How the BUZZ Index Selects Stocks

The index uses AI to search social sites, blogs, and other platforms and find the companies generating the most discussion on the web. It then looks for which companies in that dialogue have the most positive and bullish social sentiment. During these searches, the algorithm doesn’t only focus on talk of the company’s stock, business dealings, or financials but looks at everything from how people feel about a recent ad, to the reviews people are giving on a new product. It then forms an index of the top 75 scoring companies with a market cap of $5 billion+.

The index’s list of holdings is reviewed every month and updated as necessary. However, to cut down on transaction costs, if a company ranks in the top 75 one month and then moves slightly outside of this range the next month, say to 80th place, the algorithm will keep the company in the index and review it again in the next period.

Because of the month-long wait period between evaluations, the creators of the BUZZ Index say that short-term blips in stock prices, like we saw with GameStop, won’t affect the index. GameStop isn’t part of the fund’s holdings, mostly because its market cap was well below the $5 billion threshold when the short squeeze happened, but also because of how short-term its popularity was. Stocks that are extremely volatile for a very short period will most likely not make it into the index.

Should You Invest in the BUZZ ETF?


  • Young people are increasingly using social media platforms, blogs, and other alternate sources for information over more well-established news outlets. Platforms like Twitter, TikTok, and Reddit now have real power in shifting a company’s public perception and influencing the price of its stock. Since those sources are having a tangible effect on stock prices but aren’t considered in the traditional evaluation process for index holdings, investors in this ETF could see gains from information that would have been missed during a typical evaluation of a company’s financial statements.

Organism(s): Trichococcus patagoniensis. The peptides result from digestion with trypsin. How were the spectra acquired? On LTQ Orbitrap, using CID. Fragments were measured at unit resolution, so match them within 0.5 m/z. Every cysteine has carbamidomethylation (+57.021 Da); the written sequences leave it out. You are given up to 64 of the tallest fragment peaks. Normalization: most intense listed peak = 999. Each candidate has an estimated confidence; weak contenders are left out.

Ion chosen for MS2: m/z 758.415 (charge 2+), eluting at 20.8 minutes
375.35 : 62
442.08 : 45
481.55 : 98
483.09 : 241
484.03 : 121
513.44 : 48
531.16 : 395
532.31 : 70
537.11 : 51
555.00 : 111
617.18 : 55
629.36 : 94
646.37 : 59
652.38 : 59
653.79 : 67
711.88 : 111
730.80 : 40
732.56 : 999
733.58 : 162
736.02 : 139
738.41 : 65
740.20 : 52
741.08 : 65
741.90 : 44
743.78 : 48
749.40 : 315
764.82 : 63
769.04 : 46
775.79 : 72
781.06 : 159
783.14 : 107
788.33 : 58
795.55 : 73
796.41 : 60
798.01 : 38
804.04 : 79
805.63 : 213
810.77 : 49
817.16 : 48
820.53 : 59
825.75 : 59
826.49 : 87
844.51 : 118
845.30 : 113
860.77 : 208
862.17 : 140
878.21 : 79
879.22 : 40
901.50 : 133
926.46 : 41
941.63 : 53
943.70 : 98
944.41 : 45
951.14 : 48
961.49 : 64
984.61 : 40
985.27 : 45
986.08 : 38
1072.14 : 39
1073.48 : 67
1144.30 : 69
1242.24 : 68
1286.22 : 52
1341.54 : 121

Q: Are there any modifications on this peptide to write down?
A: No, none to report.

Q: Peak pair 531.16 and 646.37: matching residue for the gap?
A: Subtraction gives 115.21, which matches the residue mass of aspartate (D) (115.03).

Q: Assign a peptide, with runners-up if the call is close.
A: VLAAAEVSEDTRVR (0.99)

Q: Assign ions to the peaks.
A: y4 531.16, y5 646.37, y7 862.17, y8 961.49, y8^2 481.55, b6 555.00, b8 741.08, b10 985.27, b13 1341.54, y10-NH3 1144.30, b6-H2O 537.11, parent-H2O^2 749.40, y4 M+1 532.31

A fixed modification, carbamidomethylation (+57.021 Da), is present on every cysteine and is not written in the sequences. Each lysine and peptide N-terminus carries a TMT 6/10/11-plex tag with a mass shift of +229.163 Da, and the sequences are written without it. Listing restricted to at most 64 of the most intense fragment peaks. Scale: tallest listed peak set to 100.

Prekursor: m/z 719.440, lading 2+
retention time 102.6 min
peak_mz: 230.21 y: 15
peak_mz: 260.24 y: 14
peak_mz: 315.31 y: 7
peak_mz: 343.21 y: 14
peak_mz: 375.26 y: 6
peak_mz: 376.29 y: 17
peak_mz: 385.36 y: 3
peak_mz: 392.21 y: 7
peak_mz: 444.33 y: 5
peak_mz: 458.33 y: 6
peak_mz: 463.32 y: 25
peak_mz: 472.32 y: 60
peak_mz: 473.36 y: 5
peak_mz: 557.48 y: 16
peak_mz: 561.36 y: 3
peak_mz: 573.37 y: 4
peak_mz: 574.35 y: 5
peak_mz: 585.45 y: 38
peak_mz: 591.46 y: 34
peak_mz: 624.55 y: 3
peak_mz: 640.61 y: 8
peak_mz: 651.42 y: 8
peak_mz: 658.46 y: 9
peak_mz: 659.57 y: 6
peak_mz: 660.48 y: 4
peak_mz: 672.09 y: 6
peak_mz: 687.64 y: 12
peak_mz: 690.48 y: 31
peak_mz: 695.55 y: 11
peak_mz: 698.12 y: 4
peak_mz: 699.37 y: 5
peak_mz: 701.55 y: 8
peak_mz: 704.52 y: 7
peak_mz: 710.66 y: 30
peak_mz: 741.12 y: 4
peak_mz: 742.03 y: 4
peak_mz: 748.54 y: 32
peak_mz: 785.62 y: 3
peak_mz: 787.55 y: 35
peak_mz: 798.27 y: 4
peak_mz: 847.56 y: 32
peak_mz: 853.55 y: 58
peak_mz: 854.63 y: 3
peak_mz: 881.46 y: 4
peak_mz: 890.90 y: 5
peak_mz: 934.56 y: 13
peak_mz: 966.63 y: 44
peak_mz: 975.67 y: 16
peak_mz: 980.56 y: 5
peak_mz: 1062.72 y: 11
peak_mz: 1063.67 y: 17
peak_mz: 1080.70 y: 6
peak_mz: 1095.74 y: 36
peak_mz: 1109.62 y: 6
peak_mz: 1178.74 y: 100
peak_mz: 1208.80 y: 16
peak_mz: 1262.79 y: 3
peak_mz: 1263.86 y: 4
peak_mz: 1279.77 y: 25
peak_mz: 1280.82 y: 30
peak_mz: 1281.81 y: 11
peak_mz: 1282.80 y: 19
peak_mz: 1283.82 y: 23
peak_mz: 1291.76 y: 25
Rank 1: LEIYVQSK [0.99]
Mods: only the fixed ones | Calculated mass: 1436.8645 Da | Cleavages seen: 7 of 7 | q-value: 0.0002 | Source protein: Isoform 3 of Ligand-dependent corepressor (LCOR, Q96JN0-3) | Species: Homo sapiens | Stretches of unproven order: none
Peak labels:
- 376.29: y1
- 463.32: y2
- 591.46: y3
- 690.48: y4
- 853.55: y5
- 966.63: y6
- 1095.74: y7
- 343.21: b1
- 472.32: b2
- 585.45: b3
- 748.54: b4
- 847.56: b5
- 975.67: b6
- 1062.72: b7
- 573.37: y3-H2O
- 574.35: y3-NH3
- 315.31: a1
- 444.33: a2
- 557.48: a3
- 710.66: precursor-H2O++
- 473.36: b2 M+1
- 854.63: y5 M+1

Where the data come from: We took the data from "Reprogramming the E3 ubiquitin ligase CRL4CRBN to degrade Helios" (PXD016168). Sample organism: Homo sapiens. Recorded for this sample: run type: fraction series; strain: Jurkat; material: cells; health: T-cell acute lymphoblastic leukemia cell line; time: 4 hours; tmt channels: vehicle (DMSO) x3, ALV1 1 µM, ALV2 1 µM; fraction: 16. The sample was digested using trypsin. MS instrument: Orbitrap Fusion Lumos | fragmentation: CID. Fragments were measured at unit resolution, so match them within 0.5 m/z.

• Social media is playing an increasingly large role in a company’s marketing strategy. Companies that utilize social media well could have the upper hand against their competitors in terms of revenue growth. This index should pick up on the companies with good social media strategies, and investors could see better long-term results from the predictions the algorithm makes based on social media chatter.
  • By focusing on more stable, large-cap companies, the index reduces the risk a typical meme stock investor faces. Most of the companies we’ve seen pop up in the WallStreetBets saga would have been screened out by the index for having a market cap below the $5 billion threshold. They also only experienced brief peaks in their stock prices before they plummeted back to more normal levels. Based on this fund’s criteria, short-term fads like this most likely won’t impact BUZZ investors’ portfolios. 


  • While there is a month-long waiting period between evaluations to screen out super fast fads, there’s still a high potential for frequent fluctuations in the fund’s holdings, which isn’t ideal for the long-term investors who usually buy ETFs. If the index’s holdings fluctuate dramatically, investors may not be able to capture any real growth and will instead just be stuck holding that month’s most popular overvalued companies. 
  • Consumer sentiment doesn’t equal sound financials. At the end of the day, investing is about making money. It doesn’t matter how much you cheer a company on. If they don’t have a solid financial foundation something like the coronavirus can come along and knock them down, leaving you with little money.
  • Basing the fund’s holdings off of hype, which often inflates a company’s stock price, means that you could just end up paying more for the shares you’re buying than they’re worth. It’s like walking into a store and seeing shoes for $100 and offering the cashier $150 for them. You’d never do that with shoes, and you shouldn’t do that with stocks either. 
  • None of the behind-the-scenes companies will make it into the index because consumers don’t know their names and therefore won’t be hyping them up on social media. A good example of this is Tennant, the company I used to work for. They make industrial floor cleaners that I now notice everywhere. At airports, Home Depots, even at a train station in Italy. Large companies like this that are responsible for the inner workings of the brands we know will be missed by this index.
  • This has been done before. There was another social sentiment ETF that started in 2016 and ended after just 3 years.